I'm TriMet's Web & Social Media Coordinator. I'm here to share our story, and to keep you up-to-date on how TriMet can help you navigate Portland. When I'm not working, I love to read, spend time outdoors, and visit tiki bars.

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Coming Soon to TriMet: Electric Buses

It’s no secret that public transit is good for the environment.

Consider:

Every day TriMet eliminates more than 200,000 car trips, and a TriMet rider’s per mile carbon footprint is 60 percent less than a car driver’s.

But that doesn’t mean we can’t do more. This Earth Day, we want to share our plans for a project that could be a major step towards making Portland an even more environmentally friendly place.

Soon, five battery-electric buses will run along Line 62 in Beaverton. These buses, which were paid for by a federal grant and funds from Portland General Electric, make up a real-world test of battery-electric bus technology that will helps us determine if we can roll out these zero emission, whisper-quiet buses across the TriMet system.

Want to know more about these buses, including the seriously cool technology powering them, our plans for the pilot program and when and where you can meet them in-person?

Visit our Electric Buses page.

 

Tom Williams

Tom Williams

I'm TriMet's Web & Social Media Coordinator. I'm here to share our story, and to keep you up-to-date on how TriMet can help you navigate Portland. When I'm not working, I love to read, spend time outdoors, and visit tiki bars.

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Celebrating The Extraordinary Women of TriMet

Here’s something you may have noticed if you’ve spent much time on our trains and buses: some truly exceptional women work for TriMet. The entire region benefits from their abilities, talents, and commitment.

For Woman’s History Month, we hosted a TriMet Women’s Pioneer Panel that featured ten extraordinary TriMet employees. Here are three of their stories.

Darlene Gastineau
Internal Audit Manager

Darlene was asked about the biggest obstacle she’s encountered and how she overcame it. In response, she told the story of her immigrant parents and large immediate family from China, so poor that everyone, even her mom and dad, slept in twin bunk beds.

She recalled working steadily in some form since she was a child. When in kindergarten she picked berries with her family.

Darlene continued to work and took out student loans to put herself through college. She became a single mother and at one point was forced to take legal action to protect herself against a man with whom she once shared a relationship.

What was most poignant and inspiring is that Darlene never saw these as obstacles and never let them stop her from moving forward in her journey. She had not even considered them challenges until asked to think about this question.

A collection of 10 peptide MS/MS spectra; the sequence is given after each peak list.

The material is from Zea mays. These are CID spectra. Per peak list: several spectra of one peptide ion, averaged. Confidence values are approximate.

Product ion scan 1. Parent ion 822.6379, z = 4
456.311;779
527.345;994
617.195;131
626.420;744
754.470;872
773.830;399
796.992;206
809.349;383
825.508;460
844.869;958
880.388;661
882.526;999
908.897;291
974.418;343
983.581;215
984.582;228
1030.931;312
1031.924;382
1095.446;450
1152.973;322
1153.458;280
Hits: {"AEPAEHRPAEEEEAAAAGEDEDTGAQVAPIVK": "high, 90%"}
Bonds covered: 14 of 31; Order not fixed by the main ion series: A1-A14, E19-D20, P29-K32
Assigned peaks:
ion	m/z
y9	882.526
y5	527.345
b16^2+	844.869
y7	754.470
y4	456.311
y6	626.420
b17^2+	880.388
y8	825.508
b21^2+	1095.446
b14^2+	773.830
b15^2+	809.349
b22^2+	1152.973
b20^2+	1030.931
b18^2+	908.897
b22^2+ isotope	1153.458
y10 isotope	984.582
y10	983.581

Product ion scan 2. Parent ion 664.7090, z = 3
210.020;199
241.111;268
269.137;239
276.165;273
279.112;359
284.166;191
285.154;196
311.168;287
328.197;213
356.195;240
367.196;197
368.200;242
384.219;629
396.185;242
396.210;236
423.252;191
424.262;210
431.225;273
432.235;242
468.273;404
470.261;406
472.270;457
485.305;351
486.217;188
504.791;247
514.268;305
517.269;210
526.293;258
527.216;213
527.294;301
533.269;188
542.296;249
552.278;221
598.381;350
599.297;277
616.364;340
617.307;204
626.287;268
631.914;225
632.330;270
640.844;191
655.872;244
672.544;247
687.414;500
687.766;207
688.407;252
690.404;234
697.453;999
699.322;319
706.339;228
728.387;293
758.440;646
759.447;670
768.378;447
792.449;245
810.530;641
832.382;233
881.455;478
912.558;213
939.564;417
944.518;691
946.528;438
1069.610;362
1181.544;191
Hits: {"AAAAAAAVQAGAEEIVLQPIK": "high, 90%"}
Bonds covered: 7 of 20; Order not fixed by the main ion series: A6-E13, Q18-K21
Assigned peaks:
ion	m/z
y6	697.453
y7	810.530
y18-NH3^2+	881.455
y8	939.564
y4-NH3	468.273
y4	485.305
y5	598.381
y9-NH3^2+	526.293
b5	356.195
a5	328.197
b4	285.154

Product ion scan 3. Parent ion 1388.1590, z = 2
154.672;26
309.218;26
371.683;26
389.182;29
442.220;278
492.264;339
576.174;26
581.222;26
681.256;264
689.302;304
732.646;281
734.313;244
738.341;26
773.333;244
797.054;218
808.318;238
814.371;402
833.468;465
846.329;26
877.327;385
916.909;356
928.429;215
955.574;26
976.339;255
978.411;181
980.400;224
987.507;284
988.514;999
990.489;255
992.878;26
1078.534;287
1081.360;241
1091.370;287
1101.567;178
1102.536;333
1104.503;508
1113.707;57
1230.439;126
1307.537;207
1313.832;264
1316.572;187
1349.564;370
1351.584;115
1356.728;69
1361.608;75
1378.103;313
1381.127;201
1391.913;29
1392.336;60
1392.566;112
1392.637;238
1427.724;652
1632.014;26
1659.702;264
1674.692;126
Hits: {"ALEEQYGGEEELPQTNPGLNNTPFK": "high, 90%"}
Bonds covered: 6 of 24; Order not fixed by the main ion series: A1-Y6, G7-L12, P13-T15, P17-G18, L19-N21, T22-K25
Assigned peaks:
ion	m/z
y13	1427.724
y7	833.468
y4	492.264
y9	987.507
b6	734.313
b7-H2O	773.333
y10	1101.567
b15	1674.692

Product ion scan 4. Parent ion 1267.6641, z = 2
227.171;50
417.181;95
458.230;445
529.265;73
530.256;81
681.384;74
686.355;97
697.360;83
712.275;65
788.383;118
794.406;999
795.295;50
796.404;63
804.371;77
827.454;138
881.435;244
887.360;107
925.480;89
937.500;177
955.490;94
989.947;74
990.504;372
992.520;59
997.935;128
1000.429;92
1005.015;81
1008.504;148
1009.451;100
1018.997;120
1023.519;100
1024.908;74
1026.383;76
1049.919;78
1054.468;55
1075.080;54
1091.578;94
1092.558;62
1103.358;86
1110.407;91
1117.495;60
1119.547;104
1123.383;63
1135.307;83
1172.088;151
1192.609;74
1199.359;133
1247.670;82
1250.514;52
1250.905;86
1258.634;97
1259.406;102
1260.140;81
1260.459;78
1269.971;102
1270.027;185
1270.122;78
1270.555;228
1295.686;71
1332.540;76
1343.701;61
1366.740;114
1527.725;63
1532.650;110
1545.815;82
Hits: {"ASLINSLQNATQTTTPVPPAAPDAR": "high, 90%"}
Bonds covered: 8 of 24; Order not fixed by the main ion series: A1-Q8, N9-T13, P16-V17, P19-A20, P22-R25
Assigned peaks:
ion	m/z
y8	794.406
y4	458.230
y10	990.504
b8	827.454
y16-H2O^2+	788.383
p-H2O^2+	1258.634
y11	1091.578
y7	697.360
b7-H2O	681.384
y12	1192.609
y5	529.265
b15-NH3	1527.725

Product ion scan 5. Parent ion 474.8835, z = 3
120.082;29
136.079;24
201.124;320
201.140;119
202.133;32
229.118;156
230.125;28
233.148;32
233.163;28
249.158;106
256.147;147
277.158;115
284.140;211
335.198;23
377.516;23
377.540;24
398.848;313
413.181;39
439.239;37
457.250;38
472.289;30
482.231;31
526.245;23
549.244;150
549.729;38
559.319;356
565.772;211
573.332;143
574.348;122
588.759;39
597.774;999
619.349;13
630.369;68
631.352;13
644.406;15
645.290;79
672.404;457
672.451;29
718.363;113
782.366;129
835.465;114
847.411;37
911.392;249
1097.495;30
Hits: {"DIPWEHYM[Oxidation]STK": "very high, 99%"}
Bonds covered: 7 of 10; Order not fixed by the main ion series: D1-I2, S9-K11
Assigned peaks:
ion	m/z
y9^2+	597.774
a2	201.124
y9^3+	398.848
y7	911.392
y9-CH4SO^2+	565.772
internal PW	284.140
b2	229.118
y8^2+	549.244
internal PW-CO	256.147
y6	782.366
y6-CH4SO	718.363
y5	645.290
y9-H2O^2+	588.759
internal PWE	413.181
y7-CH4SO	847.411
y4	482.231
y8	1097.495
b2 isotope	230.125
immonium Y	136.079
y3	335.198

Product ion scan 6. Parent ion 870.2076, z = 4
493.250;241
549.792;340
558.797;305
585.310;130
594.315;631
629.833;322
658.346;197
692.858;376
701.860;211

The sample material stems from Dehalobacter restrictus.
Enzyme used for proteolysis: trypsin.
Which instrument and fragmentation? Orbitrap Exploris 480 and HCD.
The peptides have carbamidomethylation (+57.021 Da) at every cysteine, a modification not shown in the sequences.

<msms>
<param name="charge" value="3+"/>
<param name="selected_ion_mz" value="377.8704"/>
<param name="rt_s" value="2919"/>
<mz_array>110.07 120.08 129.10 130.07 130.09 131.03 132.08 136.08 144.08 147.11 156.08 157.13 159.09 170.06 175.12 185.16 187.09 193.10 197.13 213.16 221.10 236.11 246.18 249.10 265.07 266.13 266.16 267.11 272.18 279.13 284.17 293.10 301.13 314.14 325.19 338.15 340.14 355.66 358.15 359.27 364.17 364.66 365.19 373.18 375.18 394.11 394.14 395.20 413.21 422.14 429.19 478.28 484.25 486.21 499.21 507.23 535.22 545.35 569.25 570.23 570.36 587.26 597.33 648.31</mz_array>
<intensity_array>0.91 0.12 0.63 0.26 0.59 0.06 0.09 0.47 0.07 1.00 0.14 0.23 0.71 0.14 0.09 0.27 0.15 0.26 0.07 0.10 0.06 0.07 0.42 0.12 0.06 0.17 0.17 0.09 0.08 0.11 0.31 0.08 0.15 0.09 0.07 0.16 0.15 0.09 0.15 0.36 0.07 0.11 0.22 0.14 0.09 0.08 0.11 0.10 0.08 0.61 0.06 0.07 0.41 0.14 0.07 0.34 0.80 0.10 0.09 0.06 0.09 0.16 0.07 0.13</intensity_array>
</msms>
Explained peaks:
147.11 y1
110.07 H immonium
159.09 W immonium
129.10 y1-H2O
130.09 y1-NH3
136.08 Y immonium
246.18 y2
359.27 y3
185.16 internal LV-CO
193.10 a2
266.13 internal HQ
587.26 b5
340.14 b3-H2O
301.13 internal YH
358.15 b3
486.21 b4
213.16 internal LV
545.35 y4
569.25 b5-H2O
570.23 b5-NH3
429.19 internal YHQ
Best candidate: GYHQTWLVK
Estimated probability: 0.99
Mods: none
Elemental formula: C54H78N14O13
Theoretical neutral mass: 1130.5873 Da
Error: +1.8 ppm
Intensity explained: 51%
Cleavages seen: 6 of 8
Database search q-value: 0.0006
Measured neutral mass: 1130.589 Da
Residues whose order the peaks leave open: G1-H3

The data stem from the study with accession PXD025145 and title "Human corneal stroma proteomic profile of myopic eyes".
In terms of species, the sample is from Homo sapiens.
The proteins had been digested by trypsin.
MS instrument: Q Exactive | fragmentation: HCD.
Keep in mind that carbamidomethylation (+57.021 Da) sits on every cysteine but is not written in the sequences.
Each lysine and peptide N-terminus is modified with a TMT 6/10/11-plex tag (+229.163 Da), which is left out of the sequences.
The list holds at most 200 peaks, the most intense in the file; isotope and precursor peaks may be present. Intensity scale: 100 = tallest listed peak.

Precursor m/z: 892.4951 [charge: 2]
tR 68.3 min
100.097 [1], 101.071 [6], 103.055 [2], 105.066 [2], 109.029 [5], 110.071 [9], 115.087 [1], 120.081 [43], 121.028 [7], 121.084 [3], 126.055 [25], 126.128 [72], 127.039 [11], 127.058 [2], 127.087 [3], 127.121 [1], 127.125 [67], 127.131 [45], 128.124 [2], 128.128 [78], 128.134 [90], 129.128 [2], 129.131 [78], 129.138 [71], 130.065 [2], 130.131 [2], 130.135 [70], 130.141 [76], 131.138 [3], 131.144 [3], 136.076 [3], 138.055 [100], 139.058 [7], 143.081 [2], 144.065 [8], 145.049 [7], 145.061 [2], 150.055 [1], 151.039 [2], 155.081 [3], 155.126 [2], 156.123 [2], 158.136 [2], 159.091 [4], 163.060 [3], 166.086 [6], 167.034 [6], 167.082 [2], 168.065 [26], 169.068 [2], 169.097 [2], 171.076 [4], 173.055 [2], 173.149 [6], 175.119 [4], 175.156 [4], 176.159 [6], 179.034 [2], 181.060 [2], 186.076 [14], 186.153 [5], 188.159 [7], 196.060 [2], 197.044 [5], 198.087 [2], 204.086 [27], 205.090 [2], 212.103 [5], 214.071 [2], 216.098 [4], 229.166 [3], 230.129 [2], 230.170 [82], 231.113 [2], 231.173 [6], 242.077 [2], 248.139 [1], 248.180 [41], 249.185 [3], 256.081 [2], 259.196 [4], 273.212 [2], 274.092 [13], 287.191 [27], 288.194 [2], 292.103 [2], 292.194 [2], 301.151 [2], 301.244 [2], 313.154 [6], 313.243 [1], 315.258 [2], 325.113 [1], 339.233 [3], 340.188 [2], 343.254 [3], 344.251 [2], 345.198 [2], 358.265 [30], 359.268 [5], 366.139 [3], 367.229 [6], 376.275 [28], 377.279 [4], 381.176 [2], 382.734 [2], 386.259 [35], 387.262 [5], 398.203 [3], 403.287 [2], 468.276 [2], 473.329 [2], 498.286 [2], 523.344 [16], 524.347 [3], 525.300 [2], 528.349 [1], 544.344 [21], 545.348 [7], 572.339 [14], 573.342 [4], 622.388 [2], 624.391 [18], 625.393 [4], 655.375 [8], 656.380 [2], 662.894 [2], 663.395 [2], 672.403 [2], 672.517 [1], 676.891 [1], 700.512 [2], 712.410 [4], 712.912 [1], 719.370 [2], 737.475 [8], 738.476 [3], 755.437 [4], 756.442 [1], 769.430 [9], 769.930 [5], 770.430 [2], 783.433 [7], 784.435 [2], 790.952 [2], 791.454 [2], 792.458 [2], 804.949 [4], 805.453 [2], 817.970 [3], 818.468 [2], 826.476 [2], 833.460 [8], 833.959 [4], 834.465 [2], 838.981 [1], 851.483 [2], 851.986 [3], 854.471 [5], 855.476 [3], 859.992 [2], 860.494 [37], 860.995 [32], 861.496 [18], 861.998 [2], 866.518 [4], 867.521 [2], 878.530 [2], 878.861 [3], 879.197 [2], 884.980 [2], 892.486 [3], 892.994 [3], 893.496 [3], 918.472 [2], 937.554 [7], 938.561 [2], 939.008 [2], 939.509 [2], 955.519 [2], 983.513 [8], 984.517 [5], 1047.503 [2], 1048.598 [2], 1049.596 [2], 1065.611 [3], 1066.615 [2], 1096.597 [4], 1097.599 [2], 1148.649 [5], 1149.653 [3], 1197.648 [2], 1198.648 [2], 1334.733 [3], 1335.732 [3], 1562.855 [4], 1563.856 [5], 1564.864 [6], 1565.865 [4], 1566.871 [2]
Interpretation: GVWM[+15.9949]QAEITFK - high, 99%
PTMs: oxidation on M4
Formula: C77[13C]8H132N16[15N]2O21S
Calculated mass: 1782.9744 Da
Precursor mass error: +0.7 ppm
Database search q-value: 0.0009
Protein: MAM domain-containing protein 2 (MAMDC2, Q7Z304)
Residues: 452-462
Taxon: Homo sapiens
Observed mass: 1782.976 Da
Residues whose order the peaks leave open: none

Darlene has been with TriMet for 11 years and serves as TriMet’s Internal Audit Manager.

Cindi Deibert
Manager of Bus Operator Training

When asked how she juggled work, family, school and other commitments, Cindi shared the time she was still a part-time bus operator.Cindi Deibert She worked a split shift – driving a route in the morning and another in the afternoon. At the same time, she was a wife, mother to twin girls and in school, pursuing a bachelor’s degree. One of her daughters is on the autism spectrum. She managed her 20-hour day through strict organization and prioritization.

Cindi urged the audience to set priorities and stay focused on what matters most – family. Cindi continues to help care for her daughter with autism, now 32.She works full-time as Manager of Bus Operator Training and is pursuing her master’s degree.

Cindy Kassab
Bus Operator

Cindy started driving for TriMet on April 6, 1976. She was 23 years old. More than four decades later, she’s still behind the wheel of a bus. Cindy hopes to extend her career with TriMet to at least 50 years, maybe longer.

Cindy KassabShe remembers a time when it wasn’t as easy to be a woman bus operator. She recounted a memory of a man who refused a ride when he saw who was behind the wheel. “Oh, it’s a woman driver,” he said. “I’ll wait for the next bus.” With a laugh, she told how the next bus came along and it was another woman driver.

Cindy’s interest in interest in photography began around the same time she joined TriMet. She’s now a master photographer of nature and wildlife. Cindy Kassab studied at the University of Portland. You can view her stunning photography on her website.

One definition of the word pioneer is to lead the way. What we learned from the panel is that these woman leaders of TriMet have been doing it all of their lives.

Interested in joining our team of extraordinary employees? We’re hiring.

Tia York

Tia York

I’m a Public Information Officer for TriMet. I’m here to help you understand our system, its people and how we all work together to make this place the best it can be. There was a time when I only took transit during emergencies, but the Orange Line changed everything. I hopped aboard one of the first trains to Milwaukie and never looked back. Transit transforms, empowers and unites.